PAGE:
During the period of rapid market expansion, the availability of LPG increased significantly. But this led to another problem: as many stations began to operate side by side, profit margins began to come under pressure from the increased competition between stations – despite rising overall Autogas consumption. The 11 countries worldwide with Autogas consumption of more than 500 000 tonnes per year are shown at Table 2. Turkey has the most Autogas dispensing sites, but it also has the lowest average consumption per site after the United States and Poland.

Table 2 – Autogas consumption and dispensing sites in leading countries

Increasing competition and falling sales per site led the dealers to press for higher profit margins, which resulted in new business operation models being introduced to the industry. The DODO model worked when the market was taking off, but it suffered from the drawback that it effectively splits the profit margin into two between the distributor and the dealer. On top of this, in 2010, the government revised the law, limiting the maximum period for dealerships to five years. This change has led the dealers to demand higher transfer fees when the contract terminates.

Some distribution firms decided to shift to Company Owned Company Operated (COCO) and Company Owned Dealer Operated (CODO) models. These models have the advantage of keeping the whole margin but firms have to invest much more in fixed assets. In the fourth quarter of 2010, a new player entered the market using those models and gained market share with a strategy of cutting prices. But it had to stop opening new stations after a while, simply because it ran out of cash to finance new investment. The former owner of an existing gasoline distribution company has just become the majority shareholder of the new entrant, with a plan to continue the expansion strategy through more investment. If it proves successful, other new players may break into the market and price competition may intensify.

To add to the pressure on Autogas distributors’ margins, the government has been pushing them to cut their profit margins even further in order to keep prices at the pump down. To help achieve that, the government banned all promotional campaigns except credit card and loyalty programmes. This left the fuel distributors with two options: they could either cut prices or they could focus on the permitted campaigns and try to offer more value-added services in the stations. Some chose the first option and competition on price began to intensify. In contrast, the big firms decided to go down the second path, recognising that for the customer, price is not the sole criterion in choosing where to refuel.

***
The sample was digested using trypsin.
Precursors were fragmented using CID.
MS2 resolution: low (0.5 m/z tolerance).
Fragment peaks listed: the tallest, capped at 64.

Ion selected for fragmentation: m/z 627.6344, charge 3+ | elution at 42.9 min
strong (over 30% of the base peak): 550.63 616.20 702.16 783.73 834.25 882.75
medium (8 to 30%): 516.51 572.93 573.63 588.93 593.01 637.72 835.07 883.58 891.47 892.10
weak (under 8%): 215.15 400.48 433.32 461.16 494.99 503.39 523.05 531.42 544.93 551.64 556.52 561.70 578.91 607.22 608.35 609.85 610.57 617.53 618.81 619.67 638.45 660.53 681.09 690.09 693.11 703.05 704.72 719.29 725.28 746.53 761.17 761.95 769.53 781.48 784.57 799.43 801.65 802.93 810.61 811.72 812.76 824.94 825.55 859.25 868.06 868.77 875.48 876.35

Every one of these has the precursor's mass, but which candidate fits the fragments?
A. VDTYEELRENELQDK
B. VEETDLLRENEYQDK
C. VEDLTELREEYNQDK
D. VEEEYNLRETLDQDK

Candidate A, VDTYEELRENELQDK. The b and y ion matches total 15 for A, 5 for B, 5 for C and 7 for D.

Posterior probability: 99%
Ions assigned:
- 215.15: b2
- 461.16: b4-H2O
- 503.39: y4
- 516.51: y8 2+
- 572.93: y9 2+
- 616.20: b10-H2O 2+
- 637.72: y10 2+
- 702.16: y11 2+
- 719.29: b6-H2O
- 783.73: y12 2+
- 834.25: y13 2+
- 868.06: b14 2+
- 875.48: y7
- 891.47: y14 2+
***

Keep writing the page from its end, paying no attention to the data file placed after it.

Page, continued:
Turkish people are generally very demanding when they buy a product or a service. Self-service stations are common in many European countries, but not so in Turkey. Most Turkish consumers prefer to be served and to pay without having to get out of the car and they look for other services, like having the car cleaned or receiving a promotional gift or offer. Since the ban on promotional campaigns was introduced, they have become even more demanding. In response, the refuelling stations are expanding the range of services on offer within the stations, such as bakeries, restaurants and bazaars. Those services are intended to encourage people to visit a specific station and hopefully buy the fuel when they stop by. In addition, gasoline distributors are trying to extend the product range in their stores and keep prices competitive. Ando some free services are now being offered, including free wi-fi, computers with internet access, massage chairs, soup and beverages.

Life may not be easy for the distributors, whose profits are coming under pressure, but the consumer is getting the benefit. The key to survival in a still-growing Autogas market is recognising that the customer is king and serving him like one.

For more information about Autogas in Turkey, please contact Burak Pala by email at: